Hello Mr. Whitacre I'm a music education student and in my music theory classes we are always learning the rules of music theory and music composition. Our instructor always says "this is the one rule that (insert composer here) would never break"
Are there any "rules" taught in a classroom that you just refuse to break?
No, I would eagerly break them all. That being said, I'm a big fan of good voice-leading...
How did you come up with your harmonic language? Specifically use of clustered chords.
From my first moments singing in choirs (I began when I was 18) I was blown away by the sound of close harmonies. I couldn't get enough of them. After a while I started to find my own clusters and realized that they seemed to carry within them a very specific emotional language - I could actually hear the emotion inside the shimmer of overtones they produced. So I just kept writing them, looking for emotionally true moments, and one day I woke up and discovered I had become 'the cluster guy.'
And follow up question, if you see this: will we be seeing you at the ACDA convention in SLC this year?
Sadly I won't be at ACDA. I've really got to finish this piece I'm working on...
Thank you so much for acknowledging the accessible nature of the music. I work very hard to make sure the music is performable. I do get some pushback from academic institutions but what are you gonna do, you know? Haters gonna hate.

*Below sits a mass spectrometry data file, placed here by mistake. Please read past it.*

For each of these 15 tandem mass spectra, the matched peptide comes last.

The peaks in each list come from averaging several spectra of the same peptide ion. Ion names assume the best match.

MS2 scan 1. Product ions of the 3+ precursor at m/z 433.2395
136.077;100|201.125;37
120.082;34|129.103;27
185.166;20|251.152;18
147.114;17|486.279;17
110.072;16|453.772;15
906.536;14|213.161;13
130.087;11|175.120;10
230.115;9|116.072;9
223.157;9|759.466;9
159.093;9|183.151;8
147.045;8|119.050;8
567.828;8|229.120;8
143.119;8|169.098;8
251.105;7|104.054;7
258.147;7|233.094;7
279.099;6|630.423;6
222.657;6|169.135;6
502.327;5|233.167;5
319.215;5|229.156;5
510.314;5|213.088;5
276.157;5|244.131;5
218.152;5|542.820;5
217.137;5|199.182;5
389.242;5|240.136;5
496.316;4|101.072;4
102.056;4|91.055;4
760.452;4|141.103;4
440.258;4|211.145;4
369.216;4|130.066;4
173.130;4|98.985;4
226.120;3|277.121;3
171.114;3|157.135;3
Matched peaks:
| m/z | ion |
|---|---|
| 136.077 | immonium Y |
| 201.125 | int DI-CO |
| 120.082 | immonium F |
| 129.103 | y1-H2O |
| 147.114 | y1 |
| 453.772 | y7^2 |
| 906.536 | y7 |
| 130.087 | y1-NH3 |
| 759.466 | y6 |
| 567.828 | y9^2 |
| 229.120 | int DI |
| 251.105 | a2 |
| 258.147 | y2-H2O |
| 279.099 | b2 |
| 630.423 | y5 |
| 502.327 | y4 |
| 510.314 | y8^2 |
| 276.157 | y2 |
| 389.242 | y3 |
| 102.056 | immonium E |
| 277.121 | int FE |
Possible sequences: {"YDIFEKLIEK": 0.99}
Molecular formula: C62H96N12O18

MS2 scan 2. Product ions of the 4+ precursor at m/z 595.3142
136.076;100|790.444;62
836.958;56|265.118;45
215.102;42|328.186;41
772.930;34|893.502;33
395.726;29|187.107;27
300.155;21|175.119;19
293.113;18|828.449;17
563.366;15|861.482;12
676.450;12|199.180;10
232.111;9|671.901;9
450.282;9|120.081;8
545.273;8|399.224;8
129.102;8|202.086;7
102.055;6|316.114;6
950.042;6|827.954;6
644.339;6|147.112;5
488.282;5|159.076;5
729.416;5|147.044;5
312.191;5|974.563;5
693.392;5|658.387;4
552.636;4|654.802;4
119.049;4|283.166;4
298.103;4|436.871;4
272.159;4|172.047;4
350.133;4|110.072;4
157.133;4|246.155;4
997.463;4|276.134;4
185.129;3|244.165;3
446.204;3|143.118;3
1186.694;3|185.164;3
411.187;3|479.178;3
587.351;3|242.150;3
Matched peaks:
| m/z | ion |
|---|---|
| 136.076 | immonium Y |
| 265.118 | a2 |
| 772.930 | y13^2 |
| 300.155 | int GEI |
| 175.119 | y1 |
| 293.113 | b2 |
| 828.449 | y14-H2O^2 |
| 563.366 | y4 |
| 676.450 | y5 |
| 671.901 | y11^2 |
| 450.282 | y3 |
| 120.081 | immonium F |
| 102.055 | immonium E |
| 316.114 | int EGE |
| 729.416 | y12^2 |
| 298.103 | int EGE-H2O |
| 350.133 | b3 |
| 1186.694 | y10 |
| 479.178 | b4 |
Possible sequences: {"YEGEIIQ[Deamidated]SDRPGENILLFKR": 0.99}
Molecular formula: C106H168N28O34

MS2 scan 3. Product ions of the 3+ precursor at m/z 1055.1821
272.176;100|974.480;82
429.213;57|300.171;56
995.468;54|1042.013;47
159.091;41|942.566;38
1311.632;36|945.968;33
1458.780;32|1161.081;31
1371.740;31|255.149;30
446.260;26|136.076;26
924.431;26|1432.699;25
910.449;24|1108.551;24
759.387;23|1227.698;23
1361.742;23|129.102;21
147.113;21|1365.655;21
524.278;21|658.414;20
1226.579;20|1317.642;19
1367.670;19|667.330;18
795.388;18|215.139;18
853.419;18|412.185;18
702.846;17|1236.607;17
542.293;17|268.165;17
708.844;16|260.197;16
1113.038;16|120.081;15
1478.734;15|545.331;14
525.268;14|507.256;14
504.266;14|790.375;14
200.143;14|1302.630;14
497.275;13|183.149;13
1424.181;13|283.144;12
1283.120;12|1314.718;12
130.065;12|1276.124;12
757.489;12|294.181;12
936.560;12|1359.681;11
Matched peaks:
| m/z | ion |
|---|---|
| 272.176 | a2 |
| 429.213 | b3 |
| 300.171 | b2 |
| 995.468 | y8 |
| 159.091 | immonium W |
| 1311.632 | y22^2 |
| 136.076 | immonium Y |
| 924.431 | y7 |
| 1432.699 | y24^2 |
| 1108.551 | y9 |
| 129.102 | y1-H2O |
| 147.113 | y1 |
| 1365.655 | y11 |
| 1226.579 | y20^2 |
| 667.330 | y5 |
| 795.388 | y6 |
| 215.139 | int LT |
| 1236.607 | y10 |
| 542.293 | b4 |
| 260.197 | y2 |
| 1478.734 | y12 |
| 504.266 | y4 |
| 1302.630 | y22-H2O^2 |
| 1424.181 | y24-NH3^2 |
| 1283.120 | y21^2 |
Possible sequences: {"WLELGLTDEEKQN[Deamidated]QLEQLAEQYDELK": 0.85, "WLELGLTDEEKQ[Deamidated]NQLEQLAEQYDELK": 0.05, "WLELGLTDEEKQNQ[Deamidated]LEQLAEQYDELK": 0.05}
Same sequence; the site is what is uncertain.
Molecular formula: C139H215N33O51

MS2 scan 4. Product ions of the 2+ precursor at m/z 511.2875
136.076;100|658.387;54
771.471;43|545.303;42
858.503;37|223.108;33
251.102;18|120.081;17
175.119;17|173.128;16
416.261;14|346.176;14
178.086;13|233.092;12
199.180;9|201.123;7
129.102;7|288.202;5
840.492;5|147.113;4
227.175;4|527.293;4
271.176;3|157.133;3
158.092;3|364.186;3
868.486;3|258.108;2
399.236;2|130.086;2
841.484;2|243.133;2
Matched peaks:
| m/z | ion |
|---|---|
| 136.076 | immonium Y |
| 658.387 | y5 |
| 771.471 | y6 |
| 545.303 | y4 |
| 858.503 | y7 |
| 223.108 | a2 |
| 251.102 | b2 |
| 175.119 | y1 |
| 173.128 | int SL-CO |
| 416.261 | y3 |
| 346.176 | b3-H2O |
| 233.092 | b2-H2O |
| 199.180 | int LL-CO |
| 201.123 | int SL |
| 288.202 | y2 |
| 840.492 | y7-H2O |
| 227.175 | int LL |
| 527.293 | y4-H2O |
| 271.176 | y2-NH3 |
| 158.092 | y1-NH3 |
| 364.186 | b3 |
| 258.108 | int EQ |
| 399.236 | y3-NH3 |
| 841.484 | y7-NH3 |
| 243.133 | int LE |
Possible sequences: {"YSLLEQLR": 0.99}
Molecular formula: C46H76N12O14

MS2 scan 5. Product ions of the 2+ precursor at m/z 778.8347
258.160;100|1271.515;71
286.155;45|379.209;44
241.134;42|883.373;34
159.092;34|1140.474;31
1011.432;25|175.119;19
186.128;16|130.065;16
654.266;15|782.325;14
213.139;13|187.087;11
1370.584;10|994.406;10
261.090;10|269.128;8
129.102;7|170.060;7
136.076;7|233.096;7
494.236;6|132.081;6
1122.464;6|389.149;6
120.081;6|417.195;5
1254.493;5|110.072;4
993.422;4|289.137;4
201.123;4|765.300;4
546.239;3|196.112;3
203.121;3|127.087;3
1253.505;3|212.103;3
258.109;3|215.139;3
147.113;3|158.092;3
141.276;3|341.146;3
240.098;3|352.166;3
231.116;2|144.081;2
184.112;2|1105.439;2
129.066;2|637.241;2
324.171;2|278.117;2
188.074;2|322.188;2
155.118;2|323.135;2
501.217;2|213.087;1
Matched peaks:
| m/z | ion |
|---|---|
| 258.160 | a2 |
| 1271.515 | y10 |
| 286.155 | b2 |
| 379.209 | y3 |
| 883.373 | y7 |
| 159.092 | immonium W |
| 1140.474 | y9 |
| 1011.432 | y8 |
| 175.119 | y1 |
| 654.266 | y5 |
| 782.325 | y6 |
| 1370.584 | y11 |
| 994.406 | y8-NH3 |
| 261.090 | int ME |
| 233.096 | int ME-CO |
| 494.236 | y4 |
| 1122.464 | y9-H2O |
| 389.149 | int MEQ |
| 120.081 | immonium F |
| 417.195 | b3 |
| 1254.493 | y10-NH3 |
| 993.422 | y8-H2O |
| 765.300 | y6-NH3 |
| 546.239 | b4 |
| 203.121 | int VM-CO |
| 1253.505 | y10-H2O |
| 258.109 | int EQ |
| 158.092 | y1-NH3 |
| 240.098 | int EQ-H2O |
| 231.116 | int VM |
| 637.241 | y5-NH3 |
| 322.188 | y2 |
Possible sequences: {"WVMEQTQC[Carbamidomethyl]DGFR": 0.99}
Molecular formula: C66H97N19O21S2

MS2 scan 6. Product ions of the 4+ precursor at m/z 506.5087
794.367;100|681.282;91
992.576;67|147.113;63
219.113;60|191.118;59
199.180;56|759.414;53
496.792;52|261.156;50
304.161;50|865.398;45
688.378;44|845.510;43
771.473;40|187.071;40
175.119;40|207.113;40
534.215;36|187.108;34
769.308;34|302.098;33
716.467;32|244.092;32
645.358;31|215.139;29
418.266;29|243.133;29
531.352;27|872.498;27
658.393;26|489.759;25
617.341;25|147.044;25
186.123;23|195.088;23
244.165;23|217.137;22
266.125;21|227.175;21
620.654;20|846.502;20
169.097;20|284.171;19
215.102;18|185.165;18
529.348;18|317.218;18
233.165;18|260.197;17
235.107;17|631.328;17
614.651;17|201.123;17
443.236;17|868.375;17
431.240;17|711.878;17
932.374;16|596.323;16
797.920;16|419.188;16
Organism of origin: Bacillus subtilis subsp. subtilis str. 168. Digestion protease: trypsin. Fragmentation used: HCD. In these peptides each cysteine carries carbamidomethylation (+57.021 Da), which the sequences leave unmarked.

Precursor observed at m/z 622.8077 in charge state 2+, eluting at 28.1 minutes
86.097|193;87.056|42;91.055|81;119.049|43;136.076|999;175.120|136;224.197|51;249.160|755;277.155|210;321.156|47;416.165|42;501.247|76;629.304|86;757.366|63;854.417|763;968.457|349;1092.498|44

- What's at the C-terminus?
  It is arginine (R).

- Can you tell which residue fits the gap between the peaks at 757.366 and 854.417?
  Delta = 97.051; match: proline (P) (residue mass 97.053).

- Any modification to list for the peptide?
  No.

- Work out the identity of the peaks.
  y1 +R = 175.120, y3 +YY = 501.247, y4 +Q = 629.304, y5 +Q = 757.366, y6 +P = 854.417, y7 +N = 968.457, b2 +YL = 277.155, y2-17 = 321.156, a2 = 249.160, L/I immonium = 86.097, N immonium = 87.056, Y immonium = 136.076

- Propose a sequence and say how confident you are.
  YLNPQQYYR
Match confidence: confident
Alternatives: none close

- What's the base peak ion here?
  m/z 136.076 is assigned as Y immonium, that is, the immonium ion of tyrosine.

What are the smartest and dumbest things that have been said about your work?
That's a great question. Both happened while I as at Juilliard:
Smartest: Milton Babbit heard Water Night and said to me, "There's more here than meets the ear." Best compliment I've ever received.
Dumbest: David Diamond heard the same piece and told me, "Well, it's effective, but I certainly wouldn't call it music."
What were your first words when you found out that The Seal Lullaby was rejected to make Kung Fu Panda?
I was kind of relieved because I wasn't sure I had written The Seal Lullaby very well. It was only after singing it to my infant son for a year that I started to think, "you know, this might make a nice choral piece."
Mr. Whitacre, thank you for all you have done for the choral and instrumental world!
Which piece of instrumental music, written by another composer, is your favorite?
Oh god that's hard. The Ravel string quartet. Prokofiev 5. Britten Four Sea Interludes. Soooooo many.
Any updates on Paradise Lost? I've been dying without your demos on SoundCloud. Would love to be a part of seeing a US production.
Ahhh... it's taken a few twists and turns. We are currently trying to lock down a full production, but we might go ahead and make the album first. Music theatre is insane...
I meant what I said a while back about that coffee-table book of your photos. There is such clear connectedness between your music and your photo eye. It's like gifting your audience a glimpse of your obvious 'musico-natura-architect' synesthesia.